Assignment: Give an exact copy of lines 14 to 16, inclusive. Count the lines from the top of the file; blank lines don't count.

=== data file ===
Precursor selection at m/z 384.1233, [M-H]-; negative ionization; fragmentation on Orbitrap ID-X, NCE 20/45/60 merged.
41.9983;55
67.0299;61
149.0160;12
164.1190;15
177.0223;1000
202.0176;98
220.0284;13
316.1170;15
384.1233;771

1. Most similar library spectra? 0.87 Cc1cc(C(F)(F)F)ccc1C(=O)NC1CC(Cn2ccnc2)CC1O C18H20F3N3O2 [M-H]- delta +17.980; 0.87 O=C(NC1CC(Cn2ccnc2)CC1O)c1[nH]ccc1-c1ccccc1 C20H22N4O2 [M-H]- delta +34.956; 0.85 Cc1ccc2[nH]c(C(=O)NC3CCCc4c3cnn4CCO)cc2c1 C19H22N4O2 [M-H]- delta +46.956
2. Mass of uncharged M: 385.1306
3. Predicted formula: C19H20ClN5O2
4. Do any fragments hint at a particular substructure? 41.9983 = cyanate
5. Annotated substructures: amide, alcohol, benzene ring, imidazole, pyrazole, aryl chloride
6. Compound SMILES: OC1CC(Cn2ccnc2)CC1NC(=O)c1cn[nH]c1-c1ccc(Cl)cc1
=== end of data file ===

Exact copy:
4. Do any fragments hint at a particular substructure? 41.9983 = cyanate
5. Annotated substructures: amide, alcohol, benzene ring, imidazole, pyrazole, aryl chloride
6. Compound SMILES: OC1CC(Cn2ccnc2)CC1NC(=O)c1cn[nH]c1-c1ccc(Cl)cc1